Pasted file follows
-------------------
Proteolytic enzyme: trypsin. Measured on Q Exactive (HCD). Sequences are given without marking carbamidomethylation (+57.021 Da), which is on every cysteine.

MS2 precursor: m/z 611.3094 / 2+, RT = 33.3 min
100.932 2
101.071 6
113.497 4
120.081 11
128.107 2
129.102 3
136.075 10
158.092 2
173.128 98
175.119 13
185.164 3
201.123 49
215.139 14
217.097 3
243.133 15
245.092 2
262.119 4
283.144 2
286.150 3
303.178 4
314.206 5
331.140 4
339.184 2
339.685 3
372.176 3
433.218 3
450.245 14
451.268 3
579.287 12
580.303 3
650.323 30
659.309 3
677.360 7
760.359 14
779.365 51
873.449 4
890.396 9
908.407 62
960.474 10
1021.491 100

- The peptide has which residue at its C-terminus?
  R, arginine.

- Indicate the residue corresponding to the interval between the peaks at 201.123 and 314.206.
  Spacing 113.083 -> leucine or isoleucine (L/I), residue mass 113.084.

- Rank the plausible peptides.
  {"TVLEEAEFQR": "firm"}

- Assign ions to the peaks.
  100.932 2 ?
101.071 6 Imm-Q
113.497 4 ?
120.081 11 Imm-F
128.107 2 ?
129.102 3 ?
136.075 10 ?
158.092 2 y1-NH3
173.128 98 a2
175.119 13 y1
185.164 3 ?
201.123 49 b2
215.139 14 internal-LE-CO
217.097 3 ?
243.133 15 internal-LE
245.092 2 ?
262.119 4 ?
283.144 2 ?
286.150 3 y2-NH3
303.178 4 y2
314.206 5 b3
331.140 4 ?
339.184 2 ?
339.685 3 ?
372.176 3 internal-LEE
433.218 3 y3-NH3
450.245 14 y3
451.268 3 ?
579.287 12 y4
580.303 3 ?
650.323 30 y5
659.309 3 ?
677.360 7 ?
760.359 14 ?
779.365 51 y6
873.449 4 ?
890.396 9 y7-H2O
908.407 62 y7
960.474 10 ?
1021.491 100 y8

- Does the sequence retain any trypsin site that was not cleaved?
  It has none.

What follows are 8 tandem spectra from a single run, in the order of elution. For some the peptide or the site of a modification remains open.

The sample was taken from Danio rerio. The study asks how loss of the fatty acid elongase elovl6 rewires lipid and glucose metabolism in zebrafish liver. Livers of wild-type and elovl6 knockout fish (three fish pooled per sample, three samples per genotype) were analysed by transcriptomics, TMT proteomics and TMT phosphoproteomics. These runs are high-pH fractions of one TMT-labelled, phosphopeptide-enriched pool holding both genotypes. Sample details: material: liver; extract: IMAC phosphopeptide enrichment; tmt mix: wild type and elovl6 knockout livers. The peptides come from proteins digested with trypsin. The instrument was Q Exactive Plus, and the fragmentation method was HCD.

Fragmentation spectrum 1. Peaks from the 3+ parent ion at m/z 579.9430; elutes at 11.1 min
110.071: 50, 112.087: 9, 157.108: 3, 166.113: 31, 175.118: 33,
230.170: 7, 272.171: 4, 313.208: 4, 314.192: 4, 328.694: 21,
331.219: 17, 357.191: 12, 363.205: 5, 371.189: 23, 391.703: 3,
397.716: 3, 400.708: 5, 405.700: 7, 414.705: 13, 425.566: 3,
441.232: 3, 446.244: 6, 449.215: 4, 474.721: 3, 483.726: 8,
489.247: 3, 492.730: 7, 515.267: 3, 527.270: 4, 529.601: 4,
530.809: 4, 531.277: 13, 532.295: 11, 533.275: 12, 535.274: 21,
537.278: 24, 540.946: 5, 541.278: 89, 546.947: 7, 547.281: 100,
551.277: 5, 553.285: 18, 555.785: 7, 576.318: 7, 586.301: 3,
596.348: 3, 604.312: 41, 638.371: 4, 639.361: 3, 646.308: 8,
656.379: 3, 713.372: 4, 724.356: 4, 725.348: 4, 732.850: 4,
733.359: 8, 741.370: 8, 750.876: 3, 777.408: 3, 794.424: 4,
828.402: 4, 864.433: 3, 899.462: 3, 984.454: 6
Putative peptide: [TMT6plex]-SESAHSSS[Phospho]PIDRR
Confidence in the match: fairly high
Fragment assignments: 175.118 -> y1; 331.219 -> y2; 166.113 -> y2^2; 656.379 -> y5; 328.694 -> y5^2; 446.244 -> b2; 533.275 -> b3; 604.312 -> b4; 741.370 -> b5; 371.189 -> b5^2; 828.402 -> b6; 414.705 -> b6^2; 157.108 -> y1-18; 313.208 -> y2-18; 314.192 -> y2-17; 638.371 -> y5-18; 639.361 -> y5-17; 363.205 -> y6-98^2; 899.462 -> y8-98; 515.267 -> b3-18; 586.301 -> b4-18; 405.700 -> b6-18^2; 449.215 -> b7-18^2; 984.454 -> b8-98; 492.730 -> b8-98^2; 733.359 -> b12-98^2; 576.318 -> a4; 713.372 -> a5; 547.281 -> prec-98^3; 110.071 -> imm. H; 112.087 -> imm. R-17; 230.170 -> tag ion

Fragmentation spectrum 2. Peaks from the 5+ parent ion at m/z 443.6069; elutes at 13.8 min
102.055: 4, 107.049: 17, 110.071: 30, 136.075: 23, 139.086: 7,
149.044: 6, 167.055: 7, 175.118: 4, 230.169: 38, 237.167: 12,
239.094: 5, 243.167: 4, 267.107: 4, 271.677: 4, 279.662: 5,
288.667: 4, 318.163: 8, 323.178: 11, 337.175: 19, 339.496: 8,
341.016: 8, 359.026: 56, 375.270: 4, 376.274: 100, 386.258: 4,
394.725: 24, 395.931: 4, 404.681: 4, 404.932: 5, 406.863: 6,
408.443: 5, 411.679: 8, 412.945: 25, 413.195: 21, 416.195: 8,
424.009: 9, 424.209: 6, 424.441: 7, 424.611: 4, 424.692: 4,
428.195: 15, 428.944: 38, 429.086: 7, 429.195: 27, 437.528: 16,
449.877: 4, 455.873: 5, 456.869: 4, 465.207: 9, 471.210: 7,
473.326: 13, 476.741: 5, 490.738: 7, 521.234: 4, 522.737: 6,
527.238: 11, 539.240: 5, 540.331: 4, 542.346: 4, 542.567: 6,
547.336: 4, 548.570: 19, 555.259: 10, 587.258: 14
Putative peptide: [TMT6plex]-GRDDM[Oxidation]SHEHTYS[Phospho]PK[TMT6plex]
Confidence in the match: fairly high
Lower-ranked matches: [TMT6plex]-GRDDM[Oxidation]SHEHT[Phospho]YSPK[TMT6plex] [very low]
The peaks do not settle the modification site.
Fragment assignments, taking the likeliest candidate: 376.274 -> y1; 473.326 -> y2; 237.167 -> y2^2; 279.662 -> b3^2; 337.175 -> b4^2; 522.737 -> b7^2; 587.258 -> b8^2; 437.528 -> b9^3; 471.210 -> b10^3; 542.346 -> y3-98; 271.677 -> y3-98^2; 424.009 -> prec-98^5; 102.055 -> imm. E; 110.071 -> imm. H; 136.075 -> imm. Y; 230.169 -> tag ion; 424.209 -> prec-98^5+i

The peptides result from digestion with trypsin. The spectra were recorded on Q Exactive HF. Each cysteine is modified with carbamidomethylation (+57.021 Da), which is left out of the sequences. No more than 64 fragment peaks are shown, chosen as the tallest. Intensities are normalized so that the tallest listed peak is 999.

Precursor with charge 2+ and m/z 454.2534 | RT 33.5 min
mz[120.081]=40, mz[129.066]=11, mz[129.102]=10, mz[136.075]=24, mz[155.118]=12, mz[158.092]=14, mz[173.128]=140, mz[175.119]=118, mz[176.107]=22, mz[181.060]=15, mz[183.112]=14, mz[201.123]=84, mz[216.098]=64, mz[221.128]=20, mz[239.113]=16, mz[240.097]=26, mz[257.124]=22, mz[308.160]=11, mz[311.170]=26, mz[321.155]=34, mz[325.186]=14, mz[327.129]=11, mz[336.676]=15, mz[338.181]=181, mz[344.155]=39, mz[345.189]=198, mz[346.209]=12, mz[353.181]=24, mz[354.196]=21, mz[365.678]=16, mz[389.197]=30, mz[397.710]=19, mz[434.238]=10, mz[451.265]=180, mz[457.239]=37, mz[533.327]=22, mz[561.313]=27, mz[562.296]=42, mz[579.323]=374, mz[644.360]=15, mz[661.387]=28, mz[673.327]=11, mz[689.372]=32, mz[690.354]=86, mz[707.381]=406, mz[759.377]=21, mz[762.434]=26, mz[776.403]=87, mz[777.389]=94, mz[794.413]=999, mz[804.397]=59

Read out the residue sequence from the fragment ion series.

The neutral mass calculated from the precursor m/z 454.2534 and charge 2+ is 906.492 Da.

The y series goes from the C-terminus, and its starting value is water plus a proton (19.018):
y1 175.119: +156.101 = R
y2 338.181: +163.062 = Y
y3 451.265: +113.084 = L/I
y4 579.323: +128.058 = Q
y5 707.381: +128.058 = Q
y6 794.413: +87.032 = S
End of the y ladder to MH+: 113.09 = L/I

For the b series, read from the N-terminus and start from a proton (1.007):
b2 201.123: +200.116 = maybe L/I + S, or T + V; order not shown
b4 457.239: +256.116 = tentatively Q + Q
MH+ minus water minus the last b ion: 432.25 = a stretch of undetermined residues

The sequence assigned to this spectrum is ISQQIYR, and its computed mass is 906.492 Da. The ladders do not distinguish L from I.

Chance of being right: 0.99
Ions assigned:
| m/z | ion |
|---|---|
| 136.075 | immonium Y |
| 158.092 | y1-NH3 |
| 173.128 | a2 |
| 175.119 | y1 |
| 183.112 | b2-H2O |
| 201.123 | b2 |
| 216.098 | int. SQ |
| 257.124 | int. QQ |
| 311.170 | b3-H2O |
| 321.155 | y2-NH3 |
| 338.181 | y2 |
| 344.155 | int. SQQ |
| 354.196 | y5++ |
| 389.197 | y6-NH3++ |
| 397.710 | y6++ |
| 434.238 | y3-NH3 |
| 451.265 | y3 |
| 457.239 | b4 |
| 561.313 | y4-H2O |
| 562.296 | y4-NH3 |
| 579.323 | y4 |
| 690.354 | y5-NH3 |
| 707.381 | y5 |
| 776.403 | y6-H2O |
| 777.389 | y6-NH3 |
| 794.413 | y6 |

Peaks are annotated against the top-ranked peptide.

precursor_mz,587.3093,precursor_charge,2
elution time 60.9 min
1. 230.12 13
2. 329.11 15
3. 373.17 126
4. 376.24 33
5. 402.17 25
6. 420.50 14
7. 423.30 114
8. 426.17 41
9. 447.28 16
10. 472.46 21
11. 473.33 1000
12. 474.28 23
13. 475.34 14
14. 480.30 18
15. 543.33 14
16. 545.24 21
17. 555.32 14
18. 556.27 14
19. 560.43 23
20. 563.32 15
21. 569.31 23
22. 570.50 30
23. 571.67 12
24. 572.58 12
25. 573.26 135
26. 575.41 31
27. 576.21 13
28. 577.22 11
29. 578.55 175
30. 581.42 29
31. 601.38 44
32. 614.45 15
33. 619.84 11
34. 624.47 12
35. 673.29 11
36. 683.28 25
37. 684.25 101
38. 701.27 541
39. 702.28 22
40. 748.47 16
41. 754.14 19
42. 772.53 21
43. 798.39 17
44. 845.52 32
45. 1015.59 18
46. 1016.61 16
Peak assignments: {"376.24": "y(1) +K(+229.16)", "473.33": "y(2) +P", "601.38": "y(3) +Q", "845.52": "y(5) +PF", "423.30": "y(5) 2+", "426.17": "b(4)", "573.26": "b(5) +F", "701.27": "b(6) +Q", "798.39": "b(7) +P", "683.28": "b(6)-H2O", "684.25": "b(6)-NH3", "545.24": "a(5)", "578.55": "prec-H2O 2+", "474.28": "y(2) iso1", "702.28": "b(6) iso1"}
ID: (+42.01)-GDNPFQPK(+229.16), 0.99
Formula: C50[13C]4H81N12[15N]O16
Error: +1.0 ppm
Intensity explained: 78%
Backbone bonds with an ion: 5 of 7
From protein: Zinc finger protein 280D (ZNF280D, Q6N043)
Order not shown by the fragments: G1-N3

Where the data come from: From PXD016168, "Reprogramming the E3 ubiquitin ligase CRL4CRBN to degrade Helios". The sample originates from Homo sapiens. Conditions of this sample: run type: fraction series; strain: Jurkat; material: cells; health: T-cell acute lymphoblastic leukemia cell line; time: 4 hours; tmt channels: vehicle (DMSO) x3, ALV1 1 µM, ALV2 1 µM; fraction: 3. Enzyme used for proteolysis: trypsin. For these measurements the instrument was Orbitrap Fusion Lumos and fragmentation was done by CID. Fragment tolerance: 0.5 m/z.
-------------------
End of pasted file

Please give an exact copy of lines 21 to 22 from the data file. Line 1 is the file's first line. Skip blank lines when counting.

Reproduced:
286.150 3
303.178 4